Molly houses and the Buggery Act, not to neglect the sodomitical, befurbelowed denizens of Lad Lane.

From the Atlas Obscura link.

“In this climate, molly houses were an all-too-necessary place of refuge. Sometimes, these were houses, with a mixture of permanent lodgers and occasional visitors. Others were hosted in taverns. All had two things in common—they were sufficiently accessible that a stranger in the know could enter without too much hassle; and there was always plenty to drink.”

Apart from being fascinating, uplifting and horrific, this article is a mighty effective vocabulary builder. Let’s hope Shane is taking notes for a future installment of his excellent new words.

Molly houses have been scrubbed from the history books, but we can’t know where we’re going without knowing where we’ve been. It’s a constant mind-boggler as to why humans spend so much precious time persecuting each other.

Live and let live, anyone?

How the 18th-Century Gay Bar Survived and Thrived in a Deadly Environment
, by Natasha Frost (Atlas Obscura)

IN 1709, THE LONDON JOURNALIST Ned Ward published an account of a group he called “the Mollies Club.” Visible through the homophobic bile (he describes the members as a “Gang of Sodomitical Wretches”) is the clear image of a social club that sounds, most of all, like a really good time. Every evening of the week, Ward wrote, at a pub he would not mention by name, a group of men came together to gossip and tell stories, probably laughing like drains as they did so, and occasionally succumbing to “the Delights of the Bottle.”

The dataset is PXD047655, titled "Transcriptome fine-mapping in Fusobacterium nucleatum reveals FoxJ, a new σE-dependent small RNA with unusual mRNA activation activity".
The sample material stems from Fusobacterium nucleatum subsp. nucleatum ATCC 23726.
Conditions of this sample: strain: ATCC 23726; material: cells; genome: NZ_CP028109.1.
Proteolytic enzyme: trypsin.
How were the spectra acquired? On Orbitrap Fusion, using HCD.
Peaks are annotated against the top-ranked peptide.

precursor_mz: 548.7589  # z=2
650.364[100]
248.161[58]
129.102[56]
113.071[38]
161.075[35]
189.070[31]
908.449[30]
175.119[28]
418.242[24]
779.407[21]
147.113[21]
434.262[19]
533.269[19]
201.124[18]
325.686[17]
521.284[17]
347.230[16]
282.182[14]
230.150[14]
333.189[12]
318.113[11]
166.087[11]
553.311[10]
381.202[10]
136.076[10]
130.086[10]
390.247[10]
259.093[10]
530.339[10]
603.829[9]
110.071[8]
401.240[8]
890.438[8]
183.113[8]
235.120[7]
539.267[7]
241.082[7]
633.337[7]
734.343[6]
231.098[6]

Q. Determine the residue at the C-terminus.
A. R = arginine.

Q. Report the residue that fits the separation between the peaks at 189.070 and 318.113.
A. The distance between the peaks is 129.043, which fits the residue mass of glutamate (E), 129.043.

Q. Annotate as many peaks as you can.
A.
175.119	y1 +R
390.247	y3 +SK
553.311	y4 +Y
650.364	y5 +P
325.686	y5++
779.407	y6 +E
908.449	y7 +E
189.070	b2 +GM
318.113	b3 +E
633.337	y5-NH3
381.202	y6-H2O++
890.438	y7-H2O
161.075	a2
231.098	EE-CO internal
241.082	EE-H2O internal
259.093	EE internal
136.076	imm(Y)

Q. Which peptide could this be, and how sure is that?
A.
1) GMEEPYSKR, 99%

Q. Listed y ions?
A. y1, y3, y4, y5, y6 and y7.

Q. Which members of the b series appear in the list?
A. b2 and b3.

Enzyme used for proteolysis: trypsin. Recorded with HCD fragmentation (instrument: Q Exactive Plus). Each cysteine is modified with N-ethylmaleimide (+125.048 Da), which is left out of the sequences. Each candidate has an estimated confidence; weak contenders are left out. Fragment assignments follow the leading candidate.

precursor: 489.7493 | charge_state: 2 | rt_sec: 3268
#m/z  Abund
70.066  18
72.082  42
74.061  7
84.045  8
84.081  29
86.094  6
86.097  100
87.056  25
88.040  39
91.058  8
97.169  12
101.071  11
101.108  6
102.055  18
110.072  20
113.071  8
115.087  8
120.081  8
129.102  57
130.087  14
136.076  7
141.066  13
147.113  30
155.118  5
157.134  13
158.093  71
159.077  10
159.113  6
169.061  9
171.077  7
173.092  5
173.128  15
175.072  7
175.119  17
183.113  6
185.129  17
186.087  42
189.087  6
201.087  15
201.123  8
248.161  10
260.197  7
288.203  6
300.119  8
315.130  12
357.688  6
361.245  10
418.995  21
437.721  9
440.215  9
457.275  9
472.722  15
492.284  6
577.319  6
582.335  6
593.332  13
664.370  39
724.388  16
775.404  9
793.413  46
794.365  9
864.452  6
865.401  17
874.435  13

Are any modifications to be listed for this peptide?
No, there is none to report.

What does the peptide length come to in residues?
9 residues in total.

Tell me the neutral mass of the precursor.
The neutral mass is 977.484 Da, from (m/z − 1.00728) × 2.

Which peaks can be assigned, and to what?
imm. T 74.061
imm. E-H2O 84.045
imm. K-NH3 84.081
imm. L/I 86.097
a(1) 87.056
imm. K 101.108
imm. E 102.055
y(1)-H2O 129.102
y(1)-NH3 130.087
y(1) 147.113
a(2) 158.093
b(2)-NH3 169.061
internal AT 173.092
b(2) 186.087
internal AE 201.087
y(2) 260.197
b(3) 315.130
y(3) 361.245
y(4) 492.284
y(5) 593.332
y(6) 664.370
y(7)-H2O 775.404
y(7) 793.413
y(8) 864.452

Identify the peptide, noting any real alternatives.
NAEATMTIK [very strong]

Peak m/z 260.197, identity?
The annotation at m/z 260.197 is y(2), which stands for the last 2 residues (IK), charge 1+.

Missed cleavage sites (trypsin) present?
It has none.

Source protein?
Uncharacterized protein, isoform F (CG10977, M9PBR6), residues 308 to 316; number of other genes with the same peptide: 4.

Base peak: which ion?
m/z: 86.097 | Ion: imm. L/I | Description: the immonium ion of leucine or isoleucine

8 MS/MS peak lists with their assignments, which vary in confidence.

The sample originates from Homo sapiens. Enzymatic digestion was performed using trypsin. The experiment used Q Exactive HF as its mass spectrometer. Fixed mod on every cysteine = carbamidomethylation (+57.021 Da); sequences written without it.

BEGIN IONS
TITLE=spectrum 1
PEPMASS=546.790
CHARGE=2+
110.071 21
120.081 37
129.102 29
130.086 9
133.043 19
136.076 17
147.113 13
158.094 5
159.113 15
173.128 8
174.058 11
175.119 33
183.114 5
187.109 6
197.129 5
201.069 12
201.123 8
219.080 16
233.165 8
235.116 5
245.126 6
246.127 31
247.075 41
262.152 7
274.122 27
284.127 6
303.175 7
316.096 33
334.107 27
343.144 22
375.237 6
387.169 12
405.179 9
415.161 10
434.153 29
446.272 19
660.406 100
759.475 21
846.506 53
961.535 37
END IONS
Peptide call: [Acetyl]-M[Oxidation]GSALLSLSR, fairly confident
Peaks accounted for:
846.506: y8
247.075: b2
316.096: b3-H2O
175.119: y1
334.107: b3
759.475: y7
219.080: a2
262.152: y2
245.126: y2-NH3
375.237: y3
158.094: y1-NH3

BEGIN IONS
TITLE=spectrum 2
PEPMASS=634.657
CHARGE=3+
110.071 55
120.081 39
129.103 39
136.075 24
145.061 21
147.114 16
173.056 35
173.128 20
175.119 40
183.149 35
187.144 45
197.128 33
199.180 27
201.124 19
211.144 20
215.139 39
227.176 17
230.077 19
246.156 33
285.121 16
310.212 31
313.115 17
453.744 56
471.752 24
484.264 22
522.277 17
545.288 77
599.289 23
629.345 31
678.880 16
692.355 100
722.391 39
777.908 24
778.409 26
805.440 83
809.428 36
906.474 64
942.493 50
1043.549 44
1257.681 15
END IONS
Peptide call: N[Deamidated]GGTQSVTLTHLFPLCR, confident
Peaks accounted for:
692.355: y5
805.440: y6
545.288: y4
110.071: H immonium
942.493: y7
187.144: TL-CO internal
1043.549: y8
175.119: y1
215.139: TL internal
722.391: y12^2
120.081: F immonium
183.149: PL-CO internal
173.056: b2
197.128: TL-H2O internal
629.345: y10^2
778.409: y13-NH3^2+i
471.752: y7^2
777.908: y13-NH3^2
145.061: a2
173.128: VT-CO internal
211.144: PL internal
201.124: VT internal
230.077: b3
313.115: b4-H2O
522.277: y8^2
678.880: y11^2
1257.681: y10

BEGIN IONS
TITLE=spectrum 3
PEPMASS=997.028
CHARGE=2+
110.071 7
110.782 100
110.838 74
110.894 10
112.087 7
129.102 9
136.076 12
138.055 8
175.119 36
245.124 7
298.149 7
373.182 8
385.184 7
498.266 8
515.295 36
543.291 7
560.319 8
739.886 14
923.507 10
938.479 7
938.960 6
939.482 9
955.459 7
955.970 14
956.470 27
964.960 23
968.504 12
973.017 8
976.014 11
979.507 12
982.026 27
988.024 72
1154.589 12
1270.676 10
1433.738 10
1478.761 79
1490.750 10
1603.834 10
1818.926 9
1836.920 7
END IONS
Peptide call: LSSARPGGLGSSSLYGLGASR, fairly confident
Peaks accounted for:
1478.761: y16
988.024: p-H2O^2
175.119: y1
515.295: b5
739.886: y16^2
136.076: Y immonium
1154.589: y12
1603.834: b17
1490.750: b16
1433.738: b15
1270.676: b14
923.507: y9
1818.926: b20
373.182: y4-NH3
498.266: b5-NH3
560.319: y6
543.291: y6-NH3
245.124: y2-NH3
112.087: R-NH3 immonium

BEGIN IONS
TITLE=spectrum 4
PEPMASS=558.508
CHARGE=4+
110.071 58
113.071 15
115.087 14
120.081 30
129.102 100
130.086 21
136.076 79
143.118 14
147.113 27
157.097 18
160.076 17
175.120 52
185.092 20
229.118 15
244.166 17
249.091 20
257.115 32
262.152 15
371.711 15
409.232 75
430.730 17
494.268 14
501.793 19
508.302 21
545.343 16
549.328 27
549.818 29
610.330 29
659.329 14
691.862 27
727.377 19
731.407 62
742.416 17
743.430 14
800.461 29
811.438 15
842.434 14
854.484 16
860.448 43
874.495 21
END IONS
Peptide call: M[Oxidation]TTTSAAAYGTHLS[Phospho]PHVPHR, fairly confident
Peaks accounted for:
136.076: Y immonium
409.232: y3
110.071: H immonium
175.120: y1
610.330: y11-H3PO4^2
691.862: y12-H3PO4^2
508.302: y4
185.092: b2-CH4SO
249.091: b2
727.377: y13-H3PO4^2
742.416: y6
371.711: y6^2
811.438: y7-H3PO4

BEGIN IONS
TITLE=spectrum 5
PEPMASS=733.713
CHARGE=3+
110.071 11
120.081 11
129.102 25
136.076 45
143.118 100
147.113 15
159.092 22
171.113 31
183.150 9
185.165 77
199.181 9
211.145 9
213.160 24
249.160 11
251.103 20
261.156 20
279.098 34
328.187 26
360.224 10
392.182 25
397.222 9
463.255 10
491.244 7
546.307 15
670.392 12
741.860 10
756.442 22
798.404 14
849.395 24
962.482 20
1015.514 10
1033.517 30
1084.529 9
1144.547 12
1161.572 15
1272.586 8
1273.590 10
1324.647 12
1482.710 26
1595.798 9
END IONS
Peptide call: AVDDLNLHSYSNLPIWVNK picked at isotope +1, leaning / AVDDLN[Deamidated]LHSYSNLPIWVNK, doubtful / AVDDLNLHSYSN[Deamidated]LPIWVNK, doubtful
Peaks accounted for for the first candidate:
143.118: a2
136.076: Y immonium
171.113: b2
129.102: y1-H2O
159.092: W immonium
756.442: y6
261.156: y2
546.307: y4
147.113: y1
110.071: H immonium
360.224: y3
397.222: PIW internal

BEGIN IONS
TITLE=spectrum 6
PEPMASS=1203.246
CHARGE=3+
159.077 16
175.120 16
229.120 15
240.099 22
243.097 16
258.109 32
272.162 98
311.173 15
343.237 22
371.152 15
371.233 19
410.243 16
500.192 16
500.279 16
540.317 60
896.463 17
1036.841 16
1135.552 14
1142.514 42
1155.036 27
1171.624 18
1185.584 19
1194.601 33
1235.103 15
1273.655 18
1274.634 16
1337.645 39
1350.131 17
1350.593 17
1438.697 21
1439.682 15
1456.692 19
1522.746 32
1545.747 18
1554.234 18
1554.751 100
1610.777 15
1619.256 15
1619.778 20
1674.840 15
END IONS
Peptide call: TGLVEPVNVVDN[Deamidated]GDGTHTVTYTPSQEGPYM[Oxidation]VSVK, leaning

In 18th and early-19th-century Britain, a “molly” was a commonly used term for men who today might identify as gay, bisexual or queer. Sometimes, this was a slur; sometimes, a more generally used noun, likely coming from mollis, the Latin for soft or effeminate. A whole molly underworld found its home in London, with molly houses, the clubs and bars where these men congregated, scattered across the city like stars in the night sky. Their locale gives some clue to the kind of raucousness and debauchery that went on within them—one was in the shadow of Newgate prison; another in the private rooms of a tavern called the Red Lion. They might be in a brandy shop, or among the theaters of Drury Lane. But wherever they were, in these places, dozens of men would congregate to meet one another for sex or for love, and even stage performances incorporating drag, “marriage” ceremonies, and other kinds of pageantry.

It’s hard to unpick exactly where molly houses came from, or when they became a phenomenon in their own right. In documents from the prior century, there is an abundance of references to, and accounts of, gay men in London’s theaters or at court. Less overtly referenced were gay brothels, which seem harder to place than their heterosexual equivalents. (The historian Rictor Norton suggests that streets once called Cock’s Lane and Lad Lane may lend a few clues.) Before the 18th century, historians Jeffrey Merrick and Bryant Ragan argue, sodomy was like any other sin, and its proponents like any other sinners, “engaged in a particular vice, like gamblers, drunks, adulterers, and the like” …